From the January/February issue of HealthCare Business News magazine
• System maintenance, including updates, upgrades, backups, failover, hardware refresh, and other efforts, are shifted away from radiology IT staff to the EMR team, reporting into the CIO/CMIO.
• The interface from the HIS/EMR to the RIS system has been eliminated, as the RIS module shares the same database table as the EMR, improving reliability and reducing complexity.
• Access to patient information and reading worklists are available within the same application, simplifying desktop integration.
Radiology staff spend less time on the IT aspects of the system and more time on system configuration and operations. This can often require a shift in departmental staffing profiles and job descriptions.
On the flip side of the benefits, radiology staff report there are tradeoffs, such as:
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• Overall planned system downtime, and the timing and scope of testing associated with an EMR upgrade, is decided by a team outside the department.
• Getting operational reports, while technically feasible, can often lag departmental expectations as they need to be developed by a central EMR team that is serving the entire enterprise. Radiology staff often cite a regression in insight into their departmental operations compared to when they had full and direct control of their data.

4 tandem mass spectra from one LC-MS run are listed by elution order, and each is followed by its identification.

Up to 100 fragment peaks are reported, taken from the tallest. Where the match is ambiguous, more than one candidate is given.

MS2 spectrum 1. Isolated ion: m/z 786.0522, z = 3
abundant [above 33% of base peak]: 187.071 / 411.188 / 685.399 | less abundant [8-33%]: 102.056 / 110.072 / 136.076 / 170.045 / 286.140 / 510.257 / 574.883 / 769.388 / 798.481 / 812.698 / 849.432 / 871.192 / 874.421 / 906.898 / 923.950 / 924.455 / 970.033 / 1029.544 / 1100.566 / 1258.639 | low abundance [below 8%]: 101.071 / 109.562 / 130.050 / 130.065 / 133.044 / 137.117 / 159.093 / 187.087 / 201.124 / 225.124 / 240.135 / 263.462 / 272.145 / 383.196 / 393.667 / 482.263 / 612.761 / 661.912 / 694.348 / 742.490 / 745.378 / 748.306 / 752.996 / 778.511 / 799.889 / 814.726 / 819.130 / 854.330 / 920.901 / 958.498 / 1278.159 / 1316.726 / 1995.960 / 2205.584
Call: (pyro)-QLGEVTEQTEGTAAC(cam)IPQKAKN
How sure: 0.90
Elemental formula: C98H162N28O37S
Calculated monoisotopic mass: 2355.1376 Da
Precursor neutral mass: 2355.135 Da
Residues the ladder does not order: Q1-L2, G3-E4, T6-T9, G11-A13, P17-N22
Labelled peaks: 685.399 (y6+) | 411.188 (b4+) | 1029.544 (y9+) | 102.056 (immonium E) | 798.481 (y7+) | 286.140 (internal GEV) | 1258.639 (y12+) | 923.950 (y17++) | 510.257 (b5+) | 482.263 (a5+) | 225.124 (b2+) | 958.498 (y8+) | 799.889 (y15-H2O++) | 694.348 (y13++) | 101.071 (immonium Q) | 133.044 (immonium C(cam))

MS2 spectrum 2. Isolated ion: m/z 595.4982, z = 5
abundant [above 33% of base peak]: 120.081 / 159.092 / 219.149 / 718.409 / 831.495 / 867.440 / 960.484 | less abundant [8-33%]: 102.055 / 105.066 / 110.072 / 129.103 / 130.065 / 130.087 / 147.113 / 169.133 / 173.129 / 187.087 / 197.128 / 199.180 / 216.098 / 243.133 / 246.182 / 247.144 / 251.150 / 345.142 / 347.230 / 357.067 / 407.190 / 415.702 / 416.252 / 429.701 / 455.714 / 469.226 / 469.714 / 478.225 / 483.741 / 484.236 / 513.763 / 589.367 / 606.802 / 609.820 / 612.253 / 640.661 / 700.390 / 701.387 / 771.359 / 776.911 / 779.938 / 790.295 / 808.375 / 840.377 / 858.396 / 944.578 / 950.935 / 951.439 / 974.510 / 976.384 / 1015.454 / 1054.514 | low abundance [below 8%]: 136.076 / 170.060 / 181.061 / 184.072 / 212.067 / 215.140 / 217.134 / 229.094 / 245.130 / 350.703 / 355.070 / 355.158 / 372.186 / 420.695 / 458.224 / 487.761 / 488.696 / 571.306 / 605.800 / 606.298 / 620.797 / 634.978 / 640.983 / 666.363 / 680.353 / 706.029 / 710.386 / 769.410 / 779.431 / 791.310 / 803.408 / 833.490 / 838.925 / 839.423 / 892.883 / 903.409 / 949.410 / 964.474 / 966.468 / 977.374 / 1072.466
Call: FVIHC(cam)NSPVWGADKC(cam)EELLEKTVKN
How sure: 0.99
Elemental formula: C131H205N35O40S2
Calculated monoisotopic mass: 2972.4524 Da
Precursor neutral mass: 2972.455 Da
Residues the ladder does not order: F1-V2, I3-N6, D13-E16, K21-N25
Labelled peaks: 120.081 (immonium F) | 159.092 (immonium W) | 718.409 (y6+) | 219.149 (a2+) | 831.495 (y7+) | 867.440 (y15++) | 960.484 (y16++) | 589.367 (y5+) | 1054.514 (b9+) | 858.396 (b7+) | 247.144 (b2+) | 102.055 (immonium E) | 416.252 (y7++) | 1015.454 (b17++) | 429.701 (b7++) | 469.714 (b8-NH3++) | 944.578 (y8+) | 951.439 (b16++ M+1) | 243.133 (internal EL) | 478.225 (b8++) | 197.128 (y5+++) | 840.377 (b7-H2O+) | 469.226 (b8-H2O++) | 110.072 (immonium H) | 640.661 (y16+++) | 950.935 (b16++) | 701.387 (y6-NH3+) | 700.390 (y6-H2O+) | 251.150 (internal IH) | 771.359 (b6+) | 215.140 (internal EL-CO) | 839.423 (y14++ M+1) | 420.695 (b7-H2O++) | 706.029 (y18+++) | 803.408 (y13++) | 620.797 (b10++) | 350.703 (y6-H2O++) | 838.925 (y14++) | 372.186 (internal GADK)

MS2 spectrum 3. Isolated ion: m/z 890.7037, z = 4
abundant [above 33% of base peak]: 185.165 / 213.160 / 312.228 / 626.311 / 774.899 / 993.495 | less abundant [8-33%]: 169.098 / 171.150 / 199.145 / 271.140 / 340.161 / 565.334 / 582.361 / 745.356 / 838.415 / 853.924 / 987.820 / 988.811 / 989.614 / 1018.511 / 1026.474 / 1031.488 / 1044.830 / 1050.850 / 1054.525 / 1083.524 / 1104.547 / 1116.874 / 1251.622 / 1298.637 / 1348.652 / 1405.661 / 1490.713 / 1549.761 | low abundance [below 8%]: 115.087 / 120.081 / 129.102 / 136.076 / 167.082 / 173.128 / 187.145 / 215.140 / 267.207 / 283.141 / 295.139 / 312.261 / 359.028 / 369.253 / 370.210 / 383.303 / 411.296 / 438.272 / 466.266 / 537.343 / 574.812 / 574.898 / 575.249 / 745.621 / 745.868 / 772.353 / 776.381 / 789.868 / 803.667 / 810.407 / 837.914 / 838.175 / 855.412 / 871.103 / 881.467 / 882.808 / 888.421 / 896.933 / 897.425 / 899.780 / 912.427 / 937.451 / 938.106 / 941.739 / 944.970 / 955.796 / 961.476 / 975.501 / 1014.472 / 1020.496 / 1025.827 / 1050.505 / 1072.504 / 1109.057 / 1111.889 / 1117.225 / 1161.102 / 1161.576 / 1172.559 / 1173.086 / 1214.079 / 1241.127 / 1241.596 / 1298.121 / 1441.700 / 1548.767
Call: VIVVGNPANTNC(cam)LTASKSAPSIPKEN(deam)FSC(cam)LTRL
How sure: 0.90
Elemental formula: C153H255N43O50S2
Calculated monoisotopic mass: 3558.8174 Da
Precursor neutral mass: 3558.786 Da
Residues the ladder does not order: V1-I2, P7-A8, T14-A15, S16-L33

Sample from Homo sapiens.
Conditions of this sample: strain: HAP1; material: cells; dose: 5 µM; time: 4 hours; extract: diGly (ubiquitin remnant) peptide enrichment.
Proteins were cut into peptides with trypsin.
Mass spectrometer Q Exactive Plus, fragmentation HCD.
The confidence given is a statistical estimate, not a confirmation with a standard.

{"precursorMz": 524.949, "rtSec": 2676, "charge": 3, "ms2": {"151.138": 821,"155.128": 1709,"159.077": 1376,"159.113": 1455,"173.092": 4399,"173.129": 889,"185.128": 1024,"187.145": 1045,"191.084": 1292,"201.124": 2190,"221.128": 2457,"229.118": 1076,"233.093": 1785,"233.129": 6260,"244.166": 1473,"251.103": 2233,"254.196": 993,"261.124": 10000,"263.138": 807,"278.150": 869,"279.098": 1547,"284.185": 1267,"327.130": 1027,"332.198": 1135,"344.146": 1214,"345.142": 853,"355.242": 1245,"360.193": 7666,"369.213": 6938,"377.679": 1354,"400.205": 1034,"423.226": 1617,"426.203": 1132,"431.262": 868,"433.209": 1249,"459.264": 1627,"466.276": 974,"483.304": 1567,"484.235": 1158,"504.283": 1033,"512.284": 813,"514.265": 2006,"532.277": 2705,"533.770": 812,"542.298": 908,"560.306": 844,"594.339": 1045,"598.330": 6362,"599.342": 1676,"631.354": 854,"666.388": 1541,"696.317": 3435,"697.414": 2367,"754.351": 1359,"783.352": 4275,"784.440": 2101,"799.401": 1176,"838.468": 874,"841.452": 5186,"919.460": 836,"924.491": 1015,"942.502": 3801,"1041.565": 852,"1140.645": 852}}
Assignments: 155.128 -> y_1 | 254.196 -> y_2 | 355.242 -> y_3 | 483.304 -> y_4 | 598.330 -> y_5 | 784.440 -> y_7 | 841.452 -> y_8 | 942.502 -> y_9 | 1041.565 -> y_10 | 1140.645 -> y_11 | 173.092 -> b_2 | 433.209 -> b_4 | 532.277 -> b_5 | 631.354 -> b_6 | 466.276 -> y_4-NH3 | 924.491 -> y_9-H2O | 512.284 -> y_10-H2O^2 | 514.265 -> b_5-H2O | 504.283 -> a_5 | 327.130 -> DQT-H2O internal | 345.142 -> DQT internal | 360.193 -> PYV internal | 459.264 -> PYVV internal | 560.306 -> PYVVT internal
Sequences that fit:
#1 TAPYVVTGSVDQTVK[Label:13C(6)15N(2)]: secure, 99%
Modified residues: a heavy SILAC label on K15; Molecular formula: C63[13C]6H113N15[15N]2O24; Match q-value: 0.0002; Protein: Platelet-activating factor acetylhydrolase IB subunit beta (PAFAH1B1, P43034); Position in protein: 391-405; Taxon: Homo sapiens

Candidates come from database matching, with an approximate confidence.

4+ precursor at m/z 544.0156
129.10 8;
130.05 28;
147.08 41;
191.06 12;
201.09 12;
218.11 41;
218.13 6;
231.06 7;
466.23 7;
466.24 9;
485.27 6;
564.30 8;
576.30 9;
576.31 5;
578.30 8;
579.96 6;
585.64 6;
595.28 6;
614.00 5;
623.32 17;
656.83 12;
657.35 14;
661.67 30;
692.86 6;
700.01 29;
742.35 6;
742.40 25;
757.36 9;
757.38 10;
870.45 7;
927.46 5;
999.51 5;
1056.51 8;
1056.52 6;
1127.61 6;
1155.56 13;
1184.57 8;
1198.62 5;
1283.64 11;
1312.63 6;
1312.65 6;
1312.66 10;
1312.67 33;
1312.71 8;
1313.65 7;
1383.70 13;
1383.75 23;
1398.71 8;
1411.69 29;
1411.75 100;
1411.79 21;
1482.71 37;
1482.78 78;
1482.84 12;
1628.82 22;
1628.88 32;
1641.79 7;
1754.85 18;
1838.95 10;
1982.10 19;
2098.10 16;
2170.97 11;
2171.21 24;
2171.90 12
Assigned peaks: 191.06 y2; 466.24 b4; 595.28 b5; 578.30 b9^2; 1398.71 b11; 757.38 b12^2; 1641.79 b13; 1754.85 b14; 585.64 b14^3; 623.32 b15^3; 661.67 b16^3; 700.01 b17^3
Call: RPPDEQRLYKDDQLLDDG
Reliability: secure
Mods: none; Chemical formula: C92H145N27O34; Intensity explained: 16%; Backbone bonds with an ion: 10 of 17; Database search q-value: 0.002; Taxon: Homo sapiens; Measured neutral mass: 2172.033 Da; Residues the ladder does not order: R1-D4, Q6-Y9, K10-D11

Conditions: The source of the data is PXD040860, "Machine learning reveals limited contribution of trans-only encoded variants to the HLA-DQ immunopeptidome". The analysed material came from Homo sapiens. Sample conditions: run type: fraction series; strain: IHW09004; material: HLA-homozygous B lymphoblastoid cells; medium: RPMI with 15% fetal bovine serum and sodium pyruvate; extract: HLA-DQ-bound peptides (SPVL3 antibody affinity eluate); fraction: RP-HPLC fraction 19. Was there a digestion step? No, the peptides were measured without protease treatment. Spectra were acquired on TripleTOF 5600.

• System configuration changes, such as how the patient chart is presented, how worklists are configured, what data is stored in the system, and the list of procedures available to order, are all difficult to obtain in a timely fashion. This will vary based on the organization, their operating procedures for system changes, and the working relationship between radiology staff and the EMR team.
Often, the decision to use the reading worklist provided by the EMR’s RIS module, one provided by the PACS, or a stand-alone solution, is heavily debated. There are pros and cons to each, with the EMR-RIS option providing some operational and management benefits, and the PACS (depending on its capabilities) or stand-alone solution providing more flexible and sophisticated workflow orchestration, along with a superior user experience, in many cases.
Additionally, the EMR RIS is typically optimized to provide services for imaging exams performed within the enterprise (which relies upon staff accepting standardized workflows to gain the benefit). In many cases, the EMR RIS only allows orders entered directly and not orders placed by an external system, resulting in added data entry and delays. Radiology staff often have difficulty reading exams that were performed outside the enterprise or accepting orders from outside the enterprise and sending the results back to the system managed by an external organization, such as a referring physician group.